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Belva Ann Bennett Lockwood is another illustration that we should always stand up for what we believe. On March 3, 1879, Belva became the first woman admitted to practice before the U.S. Supreme Court; however, this accomplished, early feminist was not only the first woman to practice before the U.S. Supreme Court, but she was also the first woman to run for U.S. President, according to an article via Rhapsody in Books Weblog.
Belva started her journey at age 22, facing opposition when she was refused admittance to the Columbian Law School in the District of Columbia; however, Belva didn’t let this rejection deter her as she eventually was admitted to the new National University Law School (now George Washington University Law School) along with a couple other women.
Even after completing her coursework in 1873, the school refused to authorize her diploma because of her gender. Nearly a year later, she received her diploma at the age of 43 after she wrote to President Ulysses S. Grant appealing to him as president ex officio of the National University Law School.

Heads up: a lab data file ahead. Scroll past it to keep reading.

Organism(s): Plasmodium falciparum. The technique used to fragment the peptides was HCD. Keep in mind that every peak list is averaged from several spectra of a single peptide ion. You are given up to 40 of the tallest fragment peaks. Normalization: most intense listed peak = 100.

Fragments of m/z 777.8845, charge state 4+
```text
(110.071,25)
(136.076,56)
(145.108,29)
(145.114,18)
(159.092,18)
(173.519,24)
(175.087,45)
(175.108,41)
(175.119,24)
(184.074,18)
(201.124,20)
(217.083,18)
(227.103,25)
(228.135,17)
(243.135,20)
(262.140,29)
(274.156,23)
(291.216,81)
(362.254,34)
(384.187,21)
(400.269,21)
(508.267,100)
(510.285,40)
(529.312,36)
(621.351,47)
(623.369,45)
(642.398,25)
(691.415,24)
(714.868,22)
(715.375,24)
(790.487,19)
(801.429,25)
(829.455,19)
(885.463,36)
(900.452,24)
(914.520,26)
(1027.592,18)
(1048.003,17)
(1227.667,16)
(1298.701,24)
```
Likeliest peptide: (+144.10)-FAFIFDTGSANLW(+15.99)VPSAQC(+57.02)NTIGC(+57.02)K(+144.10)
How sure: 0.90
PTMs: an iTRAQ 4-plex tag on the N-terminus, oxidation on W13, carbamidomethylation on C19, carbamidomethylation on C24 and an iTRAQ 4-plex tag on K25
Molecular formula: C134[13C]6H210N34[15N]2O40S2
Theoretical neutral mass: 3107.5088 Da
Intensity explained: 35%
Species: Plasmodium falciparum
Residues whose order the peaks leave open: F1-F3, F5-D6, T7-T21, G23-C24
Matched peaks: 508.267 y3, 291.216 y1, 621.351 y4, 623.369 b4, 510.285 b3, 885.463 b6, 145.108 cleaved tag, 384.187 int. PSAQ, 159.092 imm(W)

She would be admitted to the D.C. bar, but struggled constantly throughout her career with prejudice as a woman attorney. Even after handling and winning a majority of criminal defense cases, her practice was limited due to social discrimination. Belva, a constant fighter, drafted an anti-discrimination bill for equal access to the bar as her male counterparts, and single-handedly lobbied Congress in support of “an Act to relieve certain legal disabilities of women.” When the bill was signed into law by President Hayes in 1879, allowing all qualified women attorneys to practice in any federal court, Belva was sworn in and become the first woman member of the U.S. Supreme Court bar.
A year later, Belva became the first woman lawyer to argue a case before the U.S. Supreme Court, all the while leading the charge for women’s rights in the legal industry.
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Well done Mrs. Lockwood! (edited)